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Privia Fall Event Recap: The Future of Healthcare with Dr. Harry Greenspun

On October 7th, Privia Medical Group hosted our annual Fall networking event. This year, the keynote speaker was Dr. Harry Greenspun, healthcare innovation expert and Director at Deloitte Center for Health Solutions. Dr. Greenspun has an impressive background; he’s been named one of the 50 most influential physician executives in healthcare by Modern Healthcare, co-authored “Re-engineering Healthcare” and is on advisory boards for World Economic Forum, WellPoint, HIIMS, and Georgetown University.

Dr. Greenspun addressed the group, which was comprised of both Privia Medical Group physicians and the area’s top independent physicians. His interactive conversation focused on the future of health, and four main topics: sharing information, coordinating care, engaging consumers, and using data and analytics.

Information sharing has been at the forefront of conversations as electronic health records (EHRs) have become increasingly used. Dr. Greenspun noted that in the past, physicians did not share patient information, as it was against their interests. Now, with the rise of value-based reimbursements, the trend has shifted to sharing healthcare records across specialities and physicians, because it is directly tied to physician success. Some patient concerns around personal privacy are not to be overlooked, but Dr. Greenspun shared insight from his research that, in fact, most patients are happy to have their personal health records shared with relevant physicians if it means a seamless, quality approach to their care.

Closely in line with the topic of information sharing, explained Dr. Greenspun, is care coordination: providing patients the right care at the right time, whether they are in the office or not. If this sounds like a lot of work, it is. Successful care coordination requires a team of pharmacists, social workers, intensive care managers, nurse educators, and quality specialists that allow patients a full support structure to manage and maintain their health. Some of the best indicators of a person’s health are things that happen outside of a doctor’s office: at the pharmacy, gym, or urgent care center, for example. In order to practice effective care coordination, independent physicians must look for ways to access these important teams in a cost-effective way, such as joining a group with shared resources.

As care coordination becomes increasingly important, patients are developing into more choosy consumers: weighing the quality, price, and alternatives just like with any other service. Dr. Greenspun emphasized this consumerization of patients, and shed light on how the physician community could approach this trend. “Why is it,” he asked, “that I can pull up my Chipotle app to find the nearest location to order a burrito online, but I can’t access my doctor or see a map of nearest hospitals from my phone?” In daily life, consumers expect access to their favorite companies at their fingertips, along with choices as to which businesses they frequent. Healthcare is no exception, so physicians must adapt to look at patients as consumers. The question, then, becomes: how do independent physicians continue to provide quality care while also providing white glove service and easy access to patients? Few have the time or capital to stand this up on their own. Just as a Chipotle franchise has more resources to please consumers than a mom-and-pop taco stand, a physician who is a part of a technology- and service-oriented group will have more success providing patients with the experience they are looking for.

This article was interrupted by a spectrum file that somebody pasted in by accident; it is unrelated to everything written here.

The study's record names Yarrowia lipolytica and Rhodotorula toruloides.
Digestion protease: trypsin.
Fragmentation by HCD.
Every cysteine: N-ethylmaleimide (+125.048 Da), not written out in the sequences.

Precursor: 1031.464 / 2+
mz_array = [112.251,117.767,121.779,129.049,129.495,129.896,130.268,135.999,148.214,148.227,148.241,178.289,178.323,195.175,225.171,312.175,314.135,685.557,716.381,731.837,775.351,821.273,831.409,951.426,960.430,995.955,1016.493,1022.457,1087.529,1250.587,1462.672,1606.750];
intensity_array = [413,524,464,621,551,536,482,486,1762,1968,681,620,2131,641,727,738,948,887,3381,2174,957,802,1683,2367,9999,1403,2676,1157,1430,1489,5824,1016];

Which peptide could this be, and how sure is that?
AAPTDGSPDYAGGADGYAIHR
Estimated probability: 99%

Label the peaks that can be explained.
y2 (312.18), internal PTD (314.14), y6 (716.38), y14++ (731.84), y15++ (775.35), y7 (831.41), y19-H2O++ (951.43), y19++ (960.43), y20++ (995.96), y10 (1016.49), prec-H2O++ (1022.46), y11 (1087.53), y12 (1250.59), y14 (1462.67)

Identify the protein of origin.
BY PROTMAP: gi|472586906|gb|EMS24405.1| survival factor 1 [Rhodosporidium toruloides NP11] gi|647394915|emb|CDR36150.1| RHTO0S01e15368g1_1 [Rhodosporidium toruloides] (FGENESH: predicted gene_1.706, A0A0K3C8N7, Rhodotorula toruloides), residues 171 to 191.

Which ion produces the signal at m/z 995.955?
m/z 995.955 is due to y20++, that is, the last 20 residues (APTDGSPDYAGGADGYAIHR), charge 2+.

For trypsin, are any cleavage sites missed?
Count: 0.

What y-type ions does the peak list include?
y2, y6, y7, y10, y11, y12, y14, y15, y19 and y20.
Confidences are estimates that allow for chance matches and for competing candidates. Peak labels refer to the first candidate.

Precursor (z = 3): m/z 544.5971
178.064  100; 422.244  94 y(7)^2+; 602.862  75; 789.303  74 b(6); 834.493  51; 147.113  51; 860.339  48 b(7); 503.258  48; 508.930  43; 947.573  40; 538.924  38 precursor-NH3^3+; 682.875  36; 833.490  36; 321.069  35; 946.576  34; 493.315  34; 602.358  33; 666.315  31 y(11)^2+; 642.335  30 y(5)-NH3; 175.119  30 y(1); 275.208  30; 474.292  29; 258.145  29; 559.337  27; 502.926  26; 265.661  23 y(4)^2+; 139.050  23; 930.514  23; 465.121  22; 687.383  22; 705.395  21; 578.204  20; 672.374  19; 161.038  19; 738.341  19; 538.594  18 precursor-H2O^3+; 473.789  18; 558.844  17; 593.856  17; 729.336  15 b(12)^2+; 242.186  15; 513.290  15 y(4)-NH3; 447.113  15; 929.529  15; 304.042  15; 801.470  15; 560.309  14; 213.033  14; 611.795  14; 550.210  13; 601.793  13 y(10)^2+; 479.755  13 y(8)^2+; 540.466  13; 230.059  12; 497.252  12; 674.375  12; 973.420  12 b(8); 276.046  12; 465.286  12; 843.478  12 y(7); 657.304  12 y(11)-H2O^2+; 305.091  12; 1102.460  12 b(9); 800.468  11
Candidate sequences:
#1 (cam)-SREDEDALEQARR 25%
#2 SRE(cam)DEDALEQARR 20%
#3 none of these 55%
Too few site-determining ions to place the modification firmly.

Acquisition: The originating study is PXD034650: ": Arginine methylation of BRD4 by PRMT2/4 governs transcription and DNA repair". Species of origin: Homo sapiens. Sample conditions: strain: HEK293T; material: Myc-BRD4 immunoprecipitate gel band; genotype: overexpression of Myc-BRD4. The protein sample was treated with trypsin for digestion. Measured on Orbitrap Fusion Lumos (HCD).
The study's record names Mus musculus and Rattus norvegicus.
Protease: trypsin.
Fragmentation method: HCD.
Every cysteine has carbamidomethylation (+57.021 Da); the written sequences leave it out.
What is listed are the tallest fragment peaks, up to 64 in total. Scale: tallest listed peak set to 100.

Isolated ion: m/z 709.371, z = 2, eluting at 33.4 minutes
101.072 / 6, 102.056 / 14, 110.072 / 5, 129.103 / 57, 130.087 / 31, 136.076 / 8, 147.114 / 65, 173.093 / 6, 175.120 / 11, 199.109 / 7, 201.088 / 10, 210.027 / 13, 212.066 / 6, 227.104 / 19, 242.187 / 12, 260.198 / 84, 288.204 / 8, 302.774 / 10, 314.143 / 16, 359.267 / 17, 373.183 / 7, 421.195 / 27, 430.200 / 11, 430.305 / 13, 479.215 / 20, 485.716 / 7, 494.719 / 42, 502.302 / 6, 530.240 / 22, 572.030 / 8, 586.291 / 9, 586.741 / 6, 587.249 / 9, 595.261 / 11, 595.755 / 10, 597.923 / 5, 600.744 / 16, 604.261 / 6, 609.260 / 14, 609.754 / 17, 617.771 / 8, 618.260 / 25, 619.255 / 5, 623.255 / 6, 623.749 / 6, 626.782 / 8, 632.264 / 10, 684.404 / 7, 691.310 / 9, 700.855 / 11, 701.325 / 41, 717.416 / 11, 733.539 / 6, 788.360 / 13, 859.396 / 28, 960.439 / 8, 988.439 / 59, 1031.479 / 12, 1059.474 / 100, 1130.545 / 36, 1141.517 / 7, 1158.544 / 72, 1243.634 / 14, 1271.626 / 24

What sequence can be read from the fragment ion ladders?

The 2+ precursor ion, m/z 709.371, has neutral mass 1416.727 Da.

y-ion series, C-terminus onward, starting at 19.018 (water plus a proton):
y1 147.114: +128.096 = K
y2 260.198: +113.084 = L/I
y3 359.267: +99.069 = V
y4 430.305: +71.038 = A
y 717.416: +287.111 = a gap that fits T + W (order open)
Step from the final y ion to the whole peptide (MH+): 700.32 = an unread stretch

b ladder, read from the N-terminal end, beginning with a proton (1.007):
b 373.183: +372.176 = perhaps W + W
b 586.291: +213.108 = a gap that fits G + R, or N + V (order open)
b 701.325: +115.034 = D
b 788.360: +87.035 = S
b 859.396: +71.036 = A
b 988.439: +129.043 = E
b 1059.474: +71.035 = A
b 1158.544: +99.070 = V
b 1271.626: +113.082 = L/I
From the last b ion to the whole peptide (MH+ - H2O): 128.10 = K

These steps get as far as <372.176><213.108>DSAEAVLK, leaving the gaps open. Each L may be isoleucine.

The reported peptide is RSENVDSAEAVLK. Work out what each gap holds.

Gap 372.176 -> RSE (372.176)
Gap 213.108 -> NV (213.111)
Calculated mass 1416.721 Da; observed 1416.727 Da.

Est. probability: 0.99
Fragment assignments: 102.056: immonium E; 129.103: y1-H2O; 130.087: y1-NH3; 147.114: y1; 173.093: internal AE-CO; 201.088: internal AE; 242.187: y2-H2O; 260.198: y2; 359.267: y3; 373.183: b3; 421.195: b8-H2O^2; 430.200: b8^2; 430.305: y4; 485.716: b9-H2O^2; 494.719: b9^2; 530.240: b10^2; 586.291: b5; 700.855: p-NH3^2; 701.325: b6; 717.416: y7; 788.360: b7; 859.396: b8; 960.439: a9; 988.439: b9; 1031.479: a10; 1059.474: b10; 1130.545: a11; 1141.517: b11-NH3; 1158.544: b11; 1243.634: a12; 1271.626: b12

In order to succeed at information sharing, care coordination, and consumer engagement, Dr. Greenspun explained that physicians need to gain access to data and analytics, and use this information to provide better service and care to patients. Data is becoming more and more available to physicians through EHRs and exchanges, and the possibilities for its use seem nearly endless. Dr. Greenspun warned that physicians must not become inundated by too much information, however, rather focusing on the most relevant data. Physicians in 2015 and beyond need to start looking at patients and their businesses the way other companies do: looking at consumer habits to predict behavior, and acting on that information. Imagine if we could tell a patient’s risk for heart disease based on his food shopping habits, and send him a reminder for an annual physical; that is the future of healthcare that Dr. Greenspun and others believe we are entering.

There is much progress still to be made in healthcare innovation, and Dr. Greenspun pointed out that new solutions must be integrated with existing physician workflow to gain long term traction. The groups that will be most successful moving forward must recognize the importance of data and technology, while using physicians as quarterbacks to work towards better, quality-based health care for patients across the country.

To learn more about Privia Medical Group’s approach to health innovation, and to join future events, contact physicians@priviahealth.com.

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